This high-set Bungalow style house was constructed between 1900 and 1904 for either F.C. Simmonds or, more likely, agricultural chemist Johannes Brunnich. Brunnich, who named the house ‘Daheim’ had purchased the land from Simmonds in 1903. Born in Austria-Hungary, he migrated to Queensland with his family in the late nineteenth century and after briefly working in the sugar industry was appointed Government Agricultural Chemist for the Queensland Department of Agriculture and was greatly respected in his field. After Johannes died in 1933, his wife Kate continued to live in the house for some time. The Brunnich family eventually sold the house in 1966.
Samuel Augustus Pethebridge, later Sir Samuel, inherited this land in 1897, following the death of Mary Jemima Simmonds. In August 1887 Samuel Augustus Pethebridge had married Mary Ada Simmonds, who was related to Mary Jemima Simmonds and John Howard Simmonds, living at 79 Hillsdon Road (next door).
At the time, Pethebridge was Secretary to the Marine Board, based in Edward Street in Brisbane. Pethebridge lived in Paddington. It is probable that he sold the land as a consequence of moving to Melbourne, with the transfer of the Marine Board functions to the Department of Defence, after Federation. He sold the land to agricultural chemist Johannes Christian Brunnich in 1903.
At this stage it is uncertain whether the present residence was built for Brunnich or for F.C.Simonds. The Post Office Directories (PODs) indicate an FC Simmonds could have living at this residence or at John Simmonds’ house. Despite the uncertainty of the exact origins of the house, it was certainly constructed by 1904, when the given land owner, Brunnich, is listed as living there.
Brunnich was born in Austria-Hungary, and studied chemistry at the Zurich Federal Polytechnic School. After migrating to Queensland, Brunnich initially worked in the sugar industry, but was soon appointed as Government Agricultural Chemist in the new Queensland Department of Agriculture. Brunnich also lectured at the new Queensland Agricultural College, Gatton. Brunnich is recognising as having had immense skill as a chemist and was reputedly held in great esteem by his colleagues.
When this appointment terminated, he moved to Brisbane, in 1902. He bought this land in July 1903, and presumably began to build immediately. Brunnich named the house ‘Daheim’.
Brunnich died in 1933, but his widow Kate remained in the house for some time, at least until the 1940s. Although owned by a trustee company after Brunnich’s death, it seems likely that Kate remained there until the sale of the house in 1966, probably following her death. If so, the same family had occupied the house for over sixty years.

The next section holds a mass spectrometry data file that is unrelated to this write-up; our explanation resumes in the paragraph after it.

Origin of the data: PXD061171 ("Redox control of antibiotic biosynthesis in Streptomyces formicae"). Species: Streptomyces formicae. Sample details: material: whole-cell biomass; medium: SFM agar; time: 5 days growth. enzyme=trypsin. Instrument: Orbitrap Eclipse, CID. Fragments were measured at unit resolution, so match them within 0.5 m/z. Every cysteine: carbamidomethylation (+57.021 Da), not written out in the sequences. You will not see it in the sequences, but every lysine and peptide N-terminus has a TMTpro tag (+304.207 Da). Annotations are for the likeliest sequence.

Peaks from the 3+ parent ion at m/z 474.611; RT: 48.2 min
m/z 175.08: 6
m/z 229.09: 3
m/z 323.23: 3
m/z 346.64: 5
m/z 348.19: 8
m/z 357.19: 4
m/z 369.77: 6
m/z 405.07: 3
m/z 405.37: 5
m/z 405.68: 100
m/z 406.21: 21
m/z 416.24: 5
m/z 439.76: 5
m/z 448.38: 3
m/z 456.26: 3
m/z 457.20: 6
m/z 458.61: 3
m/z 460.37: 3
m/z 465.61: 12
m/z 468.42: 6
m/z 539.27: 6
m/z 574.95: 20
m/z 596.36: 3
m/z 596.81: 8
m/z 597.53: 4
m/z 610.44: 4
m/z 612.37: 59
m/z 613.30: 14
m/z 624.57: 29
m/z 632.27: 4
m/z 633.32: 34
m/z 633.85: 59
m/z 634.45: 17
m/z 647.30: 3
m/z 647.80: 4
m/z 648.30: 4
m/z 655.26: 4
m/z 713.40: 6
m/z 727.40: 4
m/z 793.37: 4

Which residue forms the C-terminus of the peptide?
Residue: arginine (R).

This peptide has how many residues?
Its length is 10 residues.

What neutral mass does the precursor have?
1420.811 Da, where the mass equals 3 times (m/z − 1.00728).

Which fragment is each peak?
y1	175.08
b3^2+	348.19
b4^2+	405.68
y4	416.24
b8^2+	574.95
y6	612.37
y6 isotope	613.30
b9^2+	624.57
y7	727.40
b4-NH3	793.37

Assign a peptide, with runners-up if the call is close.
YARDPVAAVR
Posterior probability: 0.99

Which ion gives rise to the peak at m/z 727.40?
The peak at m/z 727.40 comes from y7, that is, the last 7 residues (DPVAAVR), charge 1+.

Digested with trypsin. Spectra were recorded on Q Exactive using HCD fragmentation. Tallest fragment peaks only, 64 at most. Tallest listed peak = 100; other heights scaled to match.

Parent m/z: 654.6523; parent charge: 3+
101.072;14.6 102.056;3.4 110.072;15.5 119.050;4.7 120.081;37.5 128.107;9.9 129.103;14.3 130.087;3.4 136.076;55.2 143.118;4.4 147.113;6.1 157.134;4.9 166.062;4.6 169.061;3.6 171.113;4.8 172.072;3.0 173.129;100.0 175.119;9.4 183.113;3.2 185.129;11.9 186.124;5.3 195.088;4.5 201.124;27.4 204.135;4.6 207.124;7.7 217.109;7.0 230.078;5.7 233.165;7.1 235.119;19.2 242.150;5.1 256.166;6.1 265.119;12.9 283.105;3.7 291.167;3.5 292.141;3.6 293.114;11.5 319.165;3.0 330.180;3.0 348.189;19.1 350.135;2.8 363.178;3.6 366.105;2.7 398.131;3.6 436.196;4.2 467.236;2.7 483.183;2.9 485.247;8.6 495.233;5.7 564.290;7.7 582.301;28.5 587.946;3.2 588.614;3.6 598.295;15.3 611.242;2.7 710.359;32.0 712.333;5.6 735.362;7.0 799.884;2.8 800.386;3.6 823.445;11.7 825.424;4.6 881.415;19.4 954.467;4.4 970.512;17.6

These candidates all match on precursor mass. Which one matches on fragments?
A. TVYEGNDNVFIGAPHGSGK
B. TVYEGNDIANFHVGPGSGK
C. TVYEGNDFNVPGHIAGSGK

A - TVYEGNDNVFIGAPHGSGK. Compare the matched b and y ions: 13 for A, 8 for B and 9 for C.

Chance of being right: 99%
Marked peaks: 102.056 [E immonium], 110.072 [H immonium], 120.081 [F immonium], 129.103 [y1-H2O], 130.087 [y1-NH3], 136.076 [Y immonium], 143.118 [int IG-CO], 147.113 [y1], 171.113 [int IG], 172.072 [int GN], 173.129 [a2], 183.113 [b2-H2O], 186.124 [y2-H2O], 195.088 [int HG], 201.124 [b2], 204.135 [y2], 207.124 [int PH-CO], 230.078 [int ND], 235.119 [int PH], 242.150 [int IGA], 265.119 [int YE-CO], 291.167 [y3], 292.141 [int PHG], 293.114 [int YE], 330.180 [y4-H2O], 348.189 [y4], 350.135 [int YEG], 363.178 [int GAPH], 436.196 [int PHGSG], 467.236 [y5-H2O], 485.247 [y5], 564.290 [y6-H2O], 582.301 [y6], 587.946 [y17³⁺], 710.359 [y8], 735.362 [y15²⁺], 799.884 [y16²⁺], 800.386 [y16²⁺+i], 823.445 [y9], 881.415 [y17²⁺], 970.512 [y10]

This building is a high-set house with encircling verandahs and large pyramidal corrugated iron roof with two chimneys. It is a Bungalow class of dwelling, having a continuous roofline, rather than separate verandah roofs. External walls are single-skin T&G vertical boarding with exposed framing and diagonal bracing.
The house is situated on a large block of land high on a ridgeline of Taringa, with views to the north and east.
Statement of significance
Relevant assessment criteria
This is a place of local heritage significance and meets one or more of the local heritage criteria under the Heritage planning scheme policy of the Brisbane City Plan 2014. It is significant because:
The place is important in demonstrating the evolution or pattern of the city's or local area’s history
as evidence of the residential development of Taringa in the early twentieth century.
Australian Dictionary of Biography, vol. 7, ‘Johannes Christian Brunnich’; vol 11, ‘Sir Samuel Augustus Pethebridge’
Brisbane City Council Water Supply and Sewerage Detail Plans
Department of Natural Resources, Queensland Certificates of Title and other records, Environmental Protection Agency
JOL Estate Map Collection and photographic collection
Lawson, Ronald 1973, Brisbane in the 1890s: A Study of an Australian Urban Society, University of Queensland Press, St. Lucia
Surveyor-General’s Office. McKellar’s Official Map of Brisbane and Suburbs. Brisbane, 1895
Watson, Donald & Judith McKay 1994, Queensland Architects of the 19th Century, University of Queensland Press, St. Lucia
Citation prepared by — Brisbane City Council (page revised September 2020)